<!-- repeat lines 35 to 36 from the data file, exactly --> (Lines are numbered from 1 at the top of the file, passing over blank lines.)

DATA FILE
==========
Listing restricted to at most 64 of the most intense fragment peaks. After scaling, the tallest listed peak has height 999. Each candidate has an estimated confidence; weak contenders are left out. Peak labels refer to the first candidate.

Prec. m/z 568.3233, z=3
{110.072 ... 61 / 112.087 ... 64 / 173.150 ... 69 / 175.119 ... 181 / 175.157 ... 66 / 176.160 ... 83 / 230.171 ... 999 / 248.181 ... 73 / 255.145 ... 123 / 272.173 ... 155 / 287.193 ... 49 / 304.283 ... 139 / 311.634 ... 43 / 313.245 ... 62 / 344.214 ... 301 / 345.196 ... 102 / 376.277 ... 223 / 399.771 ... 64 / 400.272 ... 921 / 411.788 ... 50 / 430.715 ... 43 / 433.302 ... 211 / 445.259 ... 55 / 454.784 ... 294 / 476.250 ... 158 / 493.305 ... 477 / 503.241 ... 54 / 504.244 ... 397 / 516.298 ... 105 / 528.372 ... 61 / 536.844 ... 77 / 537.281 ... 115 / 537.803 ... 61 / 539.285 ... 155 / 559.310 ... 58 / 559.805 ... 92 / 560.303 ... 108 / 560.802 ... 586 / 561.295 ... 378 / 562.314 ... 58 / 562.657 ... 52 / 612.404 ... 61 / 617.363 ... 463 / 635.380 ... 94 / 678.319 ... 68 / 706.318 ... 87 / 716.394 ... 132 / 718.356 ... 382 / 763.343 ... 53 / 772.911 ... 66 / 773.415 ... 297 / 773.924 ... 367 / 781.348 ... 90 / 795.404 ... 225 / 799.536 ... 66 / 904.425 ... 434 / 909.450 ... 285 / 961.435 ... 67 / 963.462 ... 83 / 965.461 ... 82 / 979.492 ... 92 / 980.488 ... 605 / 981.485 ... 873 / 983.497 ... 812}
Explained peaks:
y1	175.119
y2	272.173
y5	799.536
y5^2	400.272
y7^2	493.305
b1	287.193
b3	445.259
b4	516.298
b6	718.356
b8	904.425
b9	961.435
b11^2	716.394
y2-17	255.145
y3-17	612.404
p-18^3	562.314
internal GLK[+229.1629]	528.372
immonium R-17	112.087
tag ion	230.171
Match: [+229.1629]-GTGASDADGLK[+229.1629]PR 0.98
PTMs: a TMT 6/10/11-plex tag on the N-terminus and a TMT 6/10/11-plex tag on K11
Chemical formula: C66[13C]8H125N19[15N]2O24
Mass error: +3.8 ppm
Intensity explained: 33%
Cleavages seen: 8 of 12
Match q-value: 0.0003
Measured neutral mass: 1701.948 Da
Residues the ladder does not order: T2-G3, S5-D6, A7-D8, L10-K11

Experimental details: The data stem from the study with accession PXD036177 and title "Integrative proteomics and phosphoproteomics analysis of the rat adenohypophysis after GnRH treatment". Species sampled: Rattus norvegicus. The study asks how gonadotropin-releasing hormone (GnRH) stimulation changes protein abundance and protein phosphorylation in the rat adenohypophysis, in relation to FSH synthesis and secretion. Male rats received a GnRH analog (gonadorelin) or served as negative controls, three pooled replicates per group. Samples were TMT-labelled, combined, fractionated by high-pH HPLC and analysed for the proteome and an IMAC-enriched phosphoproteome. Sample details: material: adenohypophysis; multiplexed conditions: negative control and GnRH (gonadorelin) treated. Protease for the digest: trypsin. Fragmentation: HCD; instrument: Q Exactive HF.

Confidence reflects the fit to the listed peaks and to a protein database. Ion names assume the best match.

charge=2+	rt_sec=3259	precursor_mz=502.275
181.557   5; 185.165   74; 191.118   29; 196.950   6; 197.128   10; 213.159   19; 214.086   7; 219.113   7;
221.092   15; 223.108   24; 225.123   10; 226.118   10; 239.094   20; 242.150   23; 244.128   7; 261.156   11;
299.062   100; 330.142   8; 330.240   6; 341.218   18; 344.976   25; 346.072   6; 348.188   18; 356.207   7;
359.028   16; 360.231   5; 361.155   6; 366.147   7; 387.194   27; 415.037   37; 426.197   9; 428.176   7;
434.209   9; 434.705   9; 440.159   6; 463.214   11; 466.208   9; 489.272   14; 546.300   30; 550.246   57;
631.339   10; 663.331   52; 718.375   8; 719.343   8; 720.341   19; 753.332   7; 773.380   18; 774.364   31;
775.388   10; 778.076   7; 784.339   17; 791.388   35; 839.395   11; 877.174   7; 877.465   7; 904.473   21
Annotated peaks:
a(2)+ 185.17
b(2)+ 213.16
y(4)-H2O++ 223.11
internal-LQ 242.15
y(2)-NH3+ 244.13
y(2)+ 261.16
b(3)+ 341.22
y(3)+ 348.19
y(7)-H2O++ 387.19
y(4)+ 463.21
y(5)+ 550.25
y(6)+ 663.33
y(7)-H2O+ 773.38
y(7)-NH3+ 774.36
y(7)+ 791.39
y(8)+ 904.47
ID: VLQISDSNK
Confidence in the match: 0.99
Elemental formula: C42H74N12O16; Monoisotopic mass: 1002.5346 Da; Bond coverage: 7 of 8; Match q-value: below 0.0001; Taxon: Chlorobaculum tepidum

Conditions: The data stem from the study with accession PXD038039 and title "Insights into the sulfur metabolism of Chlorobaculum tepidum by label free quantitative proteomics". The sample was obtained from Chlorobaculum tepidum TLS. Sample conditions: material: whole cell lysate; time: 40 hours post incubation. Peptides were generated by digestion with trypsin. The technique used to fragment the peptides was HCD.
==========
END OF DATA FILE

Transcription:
181.557   5; 185.165   74; 191.118   29; 196.950   6; 197.128   10; 213.159   19; 214.086   7; 219.113   7;
221.092   15; 223.108   24; 225.123   10; 226.118   10; 239.094   20; 242.150   23; 244.128   7; 261.156   11;